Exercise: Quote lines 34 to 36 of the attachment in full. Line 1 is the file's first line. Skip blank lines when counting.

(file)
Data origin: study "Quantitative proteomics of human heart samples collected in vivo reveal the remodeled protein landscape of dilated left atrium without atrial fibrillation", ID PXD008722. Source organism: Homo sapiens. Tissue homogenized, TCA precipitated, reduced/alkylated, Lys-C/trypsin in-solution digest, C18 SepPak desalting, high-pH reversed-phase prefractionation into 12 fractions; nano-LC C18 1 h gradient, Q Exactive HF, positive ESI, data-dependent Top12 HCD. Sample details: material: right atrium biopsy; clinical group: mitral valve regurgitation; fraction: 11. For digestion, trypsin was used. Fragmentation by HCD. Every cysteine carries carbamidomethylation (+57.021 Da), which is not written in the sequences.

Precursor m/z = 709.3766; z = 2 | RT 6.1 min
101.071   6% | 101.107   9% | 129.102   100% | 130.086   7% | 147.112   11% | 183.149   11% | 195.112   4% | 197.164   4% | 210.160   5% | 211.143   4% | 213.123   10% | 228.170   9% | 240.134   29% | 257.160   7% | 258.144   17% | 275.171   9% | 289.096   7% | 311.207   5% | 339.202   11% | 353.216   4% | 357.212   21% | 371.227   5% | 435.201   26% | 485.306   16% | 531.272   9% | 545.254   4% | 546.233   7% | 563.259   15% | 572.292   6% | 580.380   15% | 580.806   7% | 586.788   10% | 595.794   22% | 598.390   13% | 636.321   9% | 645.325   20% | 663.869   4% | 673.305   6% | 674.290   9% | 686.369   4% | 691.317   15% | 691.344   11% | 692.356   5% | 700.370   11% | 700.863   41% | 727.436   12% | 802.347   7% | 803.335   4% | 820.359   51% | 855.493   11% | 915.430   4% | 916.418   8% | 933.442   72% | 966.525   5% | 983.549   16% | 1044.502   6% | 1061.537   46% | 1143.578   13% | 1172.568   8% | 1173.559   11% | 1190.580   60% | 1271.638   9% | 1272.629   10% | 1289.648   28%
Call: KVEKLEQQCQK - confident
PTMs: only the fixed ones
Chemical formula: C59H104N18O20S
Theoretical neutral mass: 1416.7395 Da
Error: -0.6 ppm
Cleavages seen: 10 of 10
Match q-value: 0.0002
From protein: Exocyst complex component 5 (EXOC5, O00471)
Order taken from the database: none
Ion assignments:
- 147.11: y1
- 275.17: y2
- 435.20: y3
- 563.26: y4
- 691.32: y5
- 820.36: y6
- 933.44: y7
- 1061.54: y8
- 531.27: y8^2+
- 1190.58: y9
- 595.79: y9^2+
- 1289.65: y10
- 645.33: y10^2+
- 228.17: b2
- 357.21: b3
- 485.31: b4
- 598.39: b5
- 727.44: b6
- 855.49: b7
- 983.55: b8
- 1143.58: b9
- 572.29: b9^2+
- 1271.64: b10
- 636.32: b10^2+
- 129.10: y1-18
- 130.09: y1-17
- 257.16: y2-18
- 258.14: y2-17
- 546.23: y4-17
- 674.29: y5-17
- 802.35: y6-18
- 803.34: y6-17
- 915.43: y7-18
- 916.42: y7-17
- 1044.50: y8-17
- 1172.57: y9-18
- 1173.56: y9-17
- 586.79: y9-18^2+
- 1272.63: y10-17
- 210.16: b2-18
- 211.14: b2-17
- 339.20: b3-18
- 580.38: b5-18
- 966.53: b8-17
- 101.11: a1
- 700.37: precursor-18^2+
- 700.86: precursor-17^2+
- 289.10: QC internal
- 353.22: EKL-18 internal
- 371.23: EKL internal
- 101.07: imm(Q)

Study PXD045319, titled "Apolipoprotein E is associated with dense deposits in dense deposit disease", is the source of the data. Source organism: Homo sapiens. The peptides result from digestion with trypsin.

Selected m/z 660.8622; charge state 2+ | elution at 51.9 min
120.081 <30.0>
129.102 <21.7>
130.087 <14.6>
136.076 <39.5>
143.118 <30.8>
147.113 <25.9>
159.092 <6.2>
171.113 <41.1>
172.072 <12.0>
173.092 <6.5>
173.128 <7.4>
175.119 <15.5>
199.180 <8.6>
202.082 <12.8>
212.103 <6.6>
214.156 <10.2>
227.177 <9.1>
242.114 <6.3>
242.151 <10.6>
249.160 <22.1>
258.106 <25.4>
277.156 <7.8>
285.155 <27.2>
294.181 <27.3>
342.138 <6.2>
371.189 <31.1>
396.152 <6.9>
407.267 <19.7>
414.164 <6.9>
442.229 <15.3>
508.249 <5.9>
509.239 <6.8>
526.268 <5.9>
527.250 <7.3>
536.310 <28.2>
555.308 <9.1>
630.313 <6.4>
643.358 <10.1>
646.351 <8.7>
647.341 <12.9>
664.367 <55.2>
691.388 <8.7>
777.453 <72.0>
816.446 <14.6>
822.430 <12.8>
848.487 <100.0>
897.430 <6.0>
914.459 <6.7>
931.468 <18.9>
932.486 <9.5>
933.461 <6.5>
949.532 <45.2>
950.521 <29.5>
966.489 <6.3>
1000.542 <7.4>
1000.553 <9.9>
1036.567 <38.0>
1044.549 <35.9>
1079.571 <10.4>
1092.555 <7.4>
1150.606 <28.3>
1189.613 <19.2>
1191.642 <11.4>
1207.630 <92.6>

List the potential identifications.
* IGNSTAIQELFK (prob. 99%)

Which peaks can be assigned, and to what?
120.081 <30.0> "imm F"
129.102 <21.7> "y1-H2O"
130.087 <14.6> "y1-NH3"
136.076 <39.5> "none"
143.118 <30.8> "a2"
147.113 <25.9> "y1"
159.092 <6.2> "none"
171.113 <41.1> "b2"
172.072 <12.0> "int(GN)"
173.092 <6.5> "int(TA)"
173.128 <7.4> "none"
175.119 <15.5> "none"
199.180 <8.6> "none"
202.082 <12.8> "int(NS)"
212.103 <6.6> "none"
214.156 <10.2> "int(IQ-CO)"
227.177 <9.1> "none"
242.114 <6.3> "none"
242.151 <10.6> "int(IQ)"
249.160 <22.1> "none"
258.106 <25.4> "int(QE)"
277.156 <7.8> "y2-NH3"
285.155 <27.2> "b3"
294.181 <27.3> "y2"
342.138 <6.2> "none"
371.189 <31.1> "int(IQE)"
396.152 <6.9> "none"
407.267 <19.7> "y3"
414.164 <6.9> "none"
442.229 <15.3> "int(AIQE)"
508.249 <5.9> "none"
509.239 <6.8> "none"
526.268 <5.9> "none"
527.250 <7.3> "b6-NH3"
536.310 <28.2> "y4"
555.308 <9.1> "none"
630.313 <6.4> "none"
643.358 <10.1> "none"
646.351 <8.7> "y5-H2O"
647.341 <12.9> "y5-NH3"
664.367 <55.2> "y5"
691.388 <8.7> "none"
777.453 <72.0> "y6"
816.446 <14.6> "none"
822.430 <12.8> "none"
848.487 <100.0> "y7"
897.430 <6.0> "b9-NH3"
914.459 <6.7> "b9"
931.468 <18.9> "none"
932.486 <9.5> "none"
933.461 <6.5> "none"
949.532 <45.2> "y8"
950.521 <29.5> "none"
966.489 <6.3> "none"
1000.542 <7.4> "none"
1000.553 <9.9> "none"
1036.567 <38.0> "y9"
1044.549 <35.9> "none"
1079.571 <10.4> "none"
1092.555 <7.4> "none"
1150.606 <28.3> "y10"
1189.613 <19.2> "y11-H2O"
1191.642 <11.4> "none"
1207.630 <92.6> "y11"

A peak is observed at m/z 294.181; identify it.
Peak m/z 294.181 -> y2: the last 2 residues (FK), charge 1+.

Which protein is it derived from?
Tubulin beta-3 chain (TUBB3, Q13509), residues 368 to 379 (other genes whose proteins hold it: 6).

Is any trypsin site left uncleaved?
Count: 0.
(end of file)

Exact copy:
- 1143.58: b9
- 572.29: b9^2+
- 1271.64: b10